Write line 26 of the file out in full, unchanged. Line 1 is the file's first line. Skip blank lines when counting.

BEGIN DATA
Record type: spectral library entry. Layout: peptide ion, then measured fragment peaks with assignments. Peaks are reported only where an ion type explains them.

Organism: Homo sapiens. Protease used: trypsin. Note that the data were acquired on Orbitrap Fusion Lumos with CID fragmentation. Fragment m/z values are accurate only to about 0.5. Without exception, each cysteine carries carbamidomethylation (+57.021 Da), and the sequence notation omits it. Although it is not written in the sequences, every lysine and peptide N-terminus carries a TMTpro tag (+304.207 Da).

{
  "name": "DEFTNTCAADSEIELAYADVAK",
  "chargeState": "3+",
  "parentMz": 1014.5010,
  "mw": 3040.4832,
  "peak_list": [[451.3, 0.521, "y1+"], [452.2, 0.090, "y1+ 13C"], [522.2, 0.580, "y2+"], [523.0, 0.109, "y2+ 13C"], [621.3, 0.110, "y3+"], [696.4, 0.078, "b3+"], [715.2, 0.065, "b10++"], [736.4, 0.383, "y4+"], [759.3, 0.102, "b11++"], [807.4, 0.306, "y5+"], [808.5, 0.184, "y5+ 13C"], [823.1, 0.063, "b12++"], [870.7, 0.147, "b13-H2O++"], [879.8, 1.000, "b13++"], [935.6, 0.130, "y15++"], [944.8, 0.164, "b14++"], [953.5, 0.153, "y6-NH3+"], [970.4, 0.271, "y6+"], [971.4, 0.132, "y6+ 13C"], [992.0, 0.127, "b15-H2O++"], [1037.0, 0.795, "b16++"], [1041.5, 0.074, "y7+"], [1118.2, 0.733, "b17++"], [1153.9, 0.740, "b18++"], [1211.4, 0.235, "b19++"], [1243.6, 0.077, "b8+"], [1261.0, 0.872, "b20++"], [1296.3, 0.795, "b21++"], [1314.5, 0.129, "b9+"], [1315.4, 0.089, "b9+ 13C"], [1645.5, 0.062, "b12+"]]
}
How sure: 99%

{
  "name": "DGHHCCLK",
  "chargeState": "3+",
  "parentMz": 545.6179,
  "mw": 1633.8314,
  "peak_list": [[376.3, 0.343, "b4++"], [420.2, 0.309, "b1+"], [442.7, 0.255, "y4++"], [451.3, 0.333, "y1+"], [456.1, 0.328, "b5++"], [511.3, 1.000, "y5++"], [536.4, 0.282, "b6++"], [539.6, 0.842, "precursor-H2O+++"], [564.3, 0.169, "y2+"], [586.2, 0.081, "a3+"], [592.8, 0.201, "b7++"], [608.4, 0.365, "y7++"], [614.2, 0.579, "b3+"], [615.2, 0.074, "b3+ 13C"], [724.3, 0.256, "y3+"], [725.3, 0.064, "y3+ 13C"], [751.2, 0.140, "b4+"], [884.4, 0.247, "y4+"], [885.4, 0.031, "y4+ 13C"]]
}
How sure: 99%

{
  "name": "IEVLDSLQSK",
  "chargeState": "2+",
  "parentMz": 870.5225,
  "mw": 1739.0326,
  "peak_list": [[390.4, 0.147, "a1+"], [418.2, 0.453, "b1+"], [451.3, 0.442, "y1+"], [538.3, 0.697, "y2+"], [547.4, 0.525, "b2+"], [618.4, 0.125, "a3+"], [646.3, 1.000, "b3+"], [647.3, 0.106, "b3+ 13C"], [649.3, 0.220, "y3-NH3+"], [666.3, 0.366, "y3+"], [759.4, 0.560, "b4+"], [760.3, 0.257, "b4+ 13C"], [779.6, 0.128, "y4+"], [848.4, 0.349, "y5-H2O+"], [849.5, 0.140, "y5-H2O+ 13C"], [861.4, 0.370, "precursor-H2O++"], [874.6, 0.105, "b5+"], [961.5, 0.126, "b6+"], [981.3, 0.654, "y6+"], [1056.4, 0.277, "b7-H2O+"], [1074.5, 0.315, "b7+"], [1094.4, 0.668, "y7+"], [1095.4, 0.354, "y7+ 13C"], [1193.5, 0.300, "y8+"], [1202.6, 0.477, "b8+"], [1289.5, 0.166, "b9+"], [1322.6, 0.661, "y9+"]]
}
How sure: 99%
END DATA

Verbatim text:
How sure: 99%